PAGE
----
Designing for product awareness

You want to push for a massive product awareness on a website? Then there are some few amazing tips to consider. These should help you hone your product awareness skills. Well, when designing a website, it is important to think about product awareness and how the visual presentation will impact a user or potential customer.

Designing for product awareness

Image source - Maye Edwin

Ask yourself this

What can you do to ensure that website visitors will better understand, recognize and want a product?

Then what?

It starts with having a clear understanding of the 5 stages of product awareness and the customer buying cycle. With this information, you can use specific design techniques to keep a product or website top of mind so that visitors are likely to return.

Stages of Product Awareness

Product awareness doesn’t just happen by chance. There’s a specific, scientific cycle that occurs when someone first recognizes a product or brand.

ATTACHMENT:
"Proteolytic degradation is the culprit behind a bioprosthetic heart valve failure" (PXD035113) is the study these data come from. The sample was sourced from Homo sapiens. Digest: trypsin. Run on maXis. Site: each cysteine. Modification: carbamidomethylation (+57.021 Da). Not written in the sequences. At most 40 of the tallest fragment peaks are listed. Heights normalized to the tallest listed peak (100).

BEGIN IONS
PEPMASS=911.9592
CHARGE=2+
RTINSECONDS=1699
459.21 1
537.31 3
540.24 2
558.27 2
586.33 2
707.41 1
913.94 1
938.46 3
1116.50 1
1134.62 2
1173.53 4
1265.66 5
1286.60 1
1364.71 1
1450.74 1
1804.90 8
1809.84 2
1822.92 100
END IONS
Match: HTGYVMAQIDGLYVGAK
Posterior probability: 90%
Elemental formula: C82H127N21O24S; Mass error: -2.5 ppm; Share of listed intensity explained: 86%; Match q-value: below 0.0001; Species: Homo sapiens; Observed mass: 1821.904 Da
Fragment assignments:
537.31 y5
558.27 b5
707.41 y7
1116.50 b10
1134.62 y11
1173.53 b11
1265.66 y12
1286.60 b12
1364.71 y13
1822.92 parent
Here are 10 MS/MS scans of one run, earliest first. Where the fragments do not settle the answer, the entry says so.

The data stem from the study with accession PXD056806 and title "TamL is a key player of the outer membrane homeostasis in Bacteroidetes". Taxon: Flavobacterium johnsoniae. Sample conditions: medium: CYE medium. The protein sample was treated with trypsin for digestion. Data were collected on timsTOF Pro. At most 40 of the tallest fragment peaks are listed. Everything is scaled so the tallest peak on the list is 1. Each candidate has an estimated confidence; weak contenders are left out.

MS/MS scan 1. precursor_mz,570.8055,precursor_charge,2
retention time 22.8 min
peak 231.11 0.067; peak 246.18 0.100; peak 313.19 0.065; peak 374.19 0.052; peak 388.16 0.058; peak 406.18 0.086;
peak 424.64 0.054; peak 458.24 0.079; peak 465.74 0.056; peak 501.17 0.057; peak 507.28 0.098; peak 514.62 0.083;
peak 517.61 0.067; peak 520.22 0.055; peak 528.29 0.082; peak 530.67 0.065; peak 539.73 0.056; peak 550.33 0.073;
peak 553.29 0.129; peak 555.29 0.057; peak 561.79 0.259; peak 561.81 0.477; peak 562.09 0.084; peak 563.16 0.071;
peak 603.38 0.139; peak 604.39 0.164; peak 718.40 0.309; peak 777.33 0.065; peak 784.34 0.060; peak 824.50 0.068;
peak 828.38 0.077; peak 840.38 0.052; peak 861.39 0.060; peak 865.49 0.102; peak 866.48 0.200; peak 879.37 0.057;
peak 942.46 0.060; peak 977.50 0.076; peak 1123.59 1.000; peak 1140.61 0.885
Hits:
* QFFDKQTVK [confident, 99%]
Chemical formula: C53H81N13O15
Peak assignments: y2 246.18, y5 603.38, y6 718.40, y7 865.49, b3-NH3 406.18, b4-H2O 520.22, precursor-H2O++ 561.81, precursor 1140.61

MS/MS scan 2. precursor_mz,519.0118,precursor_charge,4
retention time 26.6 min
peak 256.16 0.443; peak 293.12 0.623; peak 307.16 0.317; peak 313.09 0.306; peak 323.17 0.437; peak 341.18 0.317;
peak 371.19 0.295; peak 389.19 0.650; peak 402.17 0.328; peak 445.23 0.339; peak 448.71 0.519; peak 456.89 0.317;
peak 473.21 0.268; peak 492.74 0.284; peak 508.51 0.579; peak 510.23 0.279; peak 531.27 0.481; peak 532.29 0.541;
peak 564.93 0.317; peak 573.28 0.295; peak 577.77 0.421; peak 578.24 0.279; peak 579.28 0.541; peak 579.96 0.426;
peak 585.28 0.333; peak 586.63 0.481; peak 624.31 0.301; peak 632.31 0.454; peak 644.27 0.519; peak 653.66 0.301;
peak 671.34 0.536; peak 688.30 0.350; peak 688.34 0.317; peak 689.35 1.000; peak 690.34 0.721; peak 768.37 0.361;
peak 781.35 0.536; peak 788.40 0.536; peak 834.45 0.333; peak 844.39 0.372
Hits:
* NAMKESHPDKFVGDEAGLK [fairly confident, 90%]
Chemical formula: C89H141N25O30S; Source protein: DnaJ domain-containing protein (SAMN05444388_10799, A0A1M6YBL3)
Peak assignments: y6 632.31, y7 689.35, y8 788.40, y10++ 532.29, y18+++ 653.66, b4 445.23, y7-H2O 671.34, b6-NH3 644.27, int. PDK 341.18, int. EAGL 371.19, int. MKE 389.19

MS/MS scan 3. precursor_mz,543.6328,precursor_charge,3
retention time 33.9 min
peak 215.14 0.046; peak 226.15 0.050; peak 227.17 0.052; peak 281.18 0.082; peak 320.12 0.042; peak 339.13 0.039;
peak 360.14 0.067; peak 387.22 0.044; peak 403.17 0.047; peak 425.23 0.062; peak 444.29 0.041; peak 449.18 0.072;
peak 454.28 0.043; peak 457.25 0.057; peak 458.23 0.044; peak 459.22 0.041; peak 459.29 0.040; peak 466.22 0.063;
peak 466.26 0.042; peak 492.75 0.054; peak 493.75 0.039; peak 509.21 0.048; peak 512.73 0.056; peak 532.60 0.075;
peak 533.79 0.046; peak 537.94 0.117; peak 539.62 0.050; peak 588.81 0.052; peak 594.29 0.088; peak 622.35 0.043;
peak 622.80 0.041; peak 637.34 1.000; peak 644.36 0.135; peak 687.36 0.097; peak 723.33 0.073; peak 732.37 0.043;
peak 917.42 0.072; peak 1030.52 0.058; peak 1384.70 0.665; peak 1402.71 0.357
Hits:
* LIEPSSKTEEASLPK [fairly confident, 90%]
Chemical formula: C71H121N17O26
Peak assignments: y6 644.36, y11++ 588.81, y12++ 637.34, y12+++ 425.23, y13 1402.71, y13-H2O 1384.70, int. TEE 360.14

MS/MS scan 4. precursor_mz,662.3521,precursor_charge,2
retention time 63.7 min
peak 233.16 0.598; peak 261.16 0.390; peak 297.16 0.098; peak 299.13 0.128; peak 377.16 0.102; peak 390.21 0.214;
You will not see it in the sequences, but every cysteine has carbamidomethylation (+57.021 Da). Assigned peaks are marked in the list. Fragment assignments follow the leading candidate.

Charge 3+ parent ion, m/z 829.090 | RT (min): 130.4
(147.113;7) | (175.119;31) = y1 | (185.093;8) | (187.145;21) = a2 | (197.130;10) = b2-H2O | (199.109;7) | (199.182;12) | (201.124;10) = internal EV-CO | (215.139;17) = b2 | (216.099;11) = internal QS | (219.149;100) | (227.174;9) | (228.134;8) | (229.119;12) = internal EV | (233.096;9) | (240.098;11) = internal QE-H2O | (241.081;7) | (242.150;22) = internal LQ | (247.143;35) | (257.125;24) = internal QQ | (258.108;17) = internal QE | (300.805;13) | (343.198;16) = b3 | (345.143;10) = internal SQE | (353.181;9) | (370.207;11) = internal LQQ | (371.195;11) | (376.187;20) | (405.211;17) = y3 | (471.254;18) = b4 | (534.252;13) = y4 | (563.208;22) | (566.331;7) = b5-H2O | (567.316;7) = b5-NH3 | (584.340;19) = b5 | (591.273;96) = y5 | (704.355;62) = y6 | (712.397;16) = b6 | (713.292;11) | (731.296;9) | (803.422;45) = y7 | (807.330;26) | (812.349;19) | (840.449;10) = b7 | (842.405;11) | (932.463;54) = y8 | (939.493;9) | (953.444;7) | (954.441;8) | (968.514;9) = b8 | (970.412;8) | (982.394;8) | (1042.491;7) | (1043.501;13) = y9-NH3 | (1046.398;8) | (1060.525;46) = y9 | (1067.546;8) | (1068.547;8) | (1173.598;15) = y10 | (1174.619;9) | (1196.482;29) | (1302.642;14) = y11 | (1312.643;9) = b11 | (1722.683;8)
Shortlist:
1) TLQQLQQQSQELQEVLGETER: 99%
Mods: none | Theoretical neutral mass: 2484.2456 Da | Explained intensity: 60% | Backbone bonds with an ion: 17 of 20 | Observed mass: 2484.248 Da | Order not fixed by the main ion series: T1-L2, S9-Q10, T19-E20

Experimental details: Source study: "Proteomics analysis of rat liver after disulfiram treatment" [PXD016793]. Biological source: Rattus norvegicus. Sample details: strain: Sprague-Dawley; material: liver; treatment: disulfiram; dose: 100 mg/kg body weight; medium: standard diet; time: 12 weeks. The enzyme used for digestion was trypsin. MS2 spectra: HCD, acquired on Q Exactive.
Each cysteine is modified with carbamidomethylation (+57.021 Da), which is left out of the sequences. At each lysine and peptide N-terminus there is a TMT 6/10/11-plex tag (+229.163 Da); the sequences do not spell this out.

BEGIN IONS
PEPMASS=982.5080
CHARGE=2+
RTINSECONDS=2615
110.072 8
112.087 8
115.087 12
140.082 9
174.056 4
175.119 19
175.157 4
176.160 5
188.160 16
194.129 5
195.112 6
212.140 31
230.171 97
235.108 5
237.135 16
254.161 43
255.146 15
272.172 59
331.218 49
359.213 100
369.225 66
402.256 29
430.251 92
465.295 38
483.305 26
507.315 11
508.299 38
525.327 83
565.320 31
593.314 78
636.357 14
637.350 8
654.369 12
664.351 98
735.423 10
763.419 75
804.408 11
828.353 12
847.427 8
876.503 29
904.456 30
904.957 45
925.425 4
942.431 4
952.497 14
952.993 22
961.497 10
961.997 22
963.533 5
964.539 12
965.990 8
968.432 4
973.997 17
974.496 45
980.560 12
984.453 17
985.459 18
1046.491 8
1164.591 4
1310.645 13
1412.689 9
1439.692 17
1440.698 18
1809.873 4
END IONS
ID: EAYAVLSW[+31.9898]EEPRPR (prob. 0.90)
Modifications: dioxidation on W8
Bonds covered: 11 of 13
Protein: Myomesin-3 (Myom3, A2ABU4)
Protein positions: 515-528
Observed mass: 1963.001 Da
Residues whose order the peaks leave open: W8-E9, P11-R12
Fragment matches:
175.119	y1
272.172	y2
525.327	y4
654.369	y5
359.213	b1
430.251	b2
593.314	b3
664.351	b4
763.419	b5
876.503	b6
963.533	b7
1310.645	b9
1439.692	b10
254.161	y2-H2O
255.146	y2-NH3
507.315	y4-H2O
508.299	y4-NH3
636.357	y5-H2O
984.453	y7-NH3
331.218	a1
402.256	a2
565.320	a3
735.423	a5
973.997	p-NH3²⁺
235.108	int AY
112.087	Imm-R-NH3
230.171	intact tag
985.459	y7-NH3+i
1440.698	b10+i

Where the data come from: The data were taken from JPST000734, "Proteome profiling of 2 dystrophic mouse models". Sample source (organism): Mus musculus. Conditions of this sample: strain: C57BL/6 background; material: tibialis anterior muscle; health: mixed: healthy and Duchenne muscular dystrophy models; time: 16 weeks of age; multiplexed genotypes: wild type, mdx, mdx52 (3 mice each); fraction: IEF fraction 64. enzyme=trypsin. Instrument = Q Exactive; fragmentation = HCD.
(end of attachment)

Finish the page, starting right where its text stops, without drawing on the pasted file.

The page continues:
1. Awareness: -An individual recognizes a problem or need and comes to find a potential solution by knowing a product or brand exists.
  2. Consideration: -The individual researches potential solutions and will likely visit your website or connect online in another way (such as social media).
  3. Intent: - The individual makes a connection with a certain product or brand.
  4. Purchase: - The individual orders a product.
  5. Repurchase: - The individual orders a product again.
Your design choices can influence every stage in this process, making it important to create content and a visual story to which users can relate.

a) Design for Awareness

Connecting with a user in the product awareness stage can be tricky. You need to have a product or brand that does something a potential customer or user needs. Most likely they will seek information via online search, which means your first step in designing for product awareness should be to optimize your website content for the type of users you hope to capture.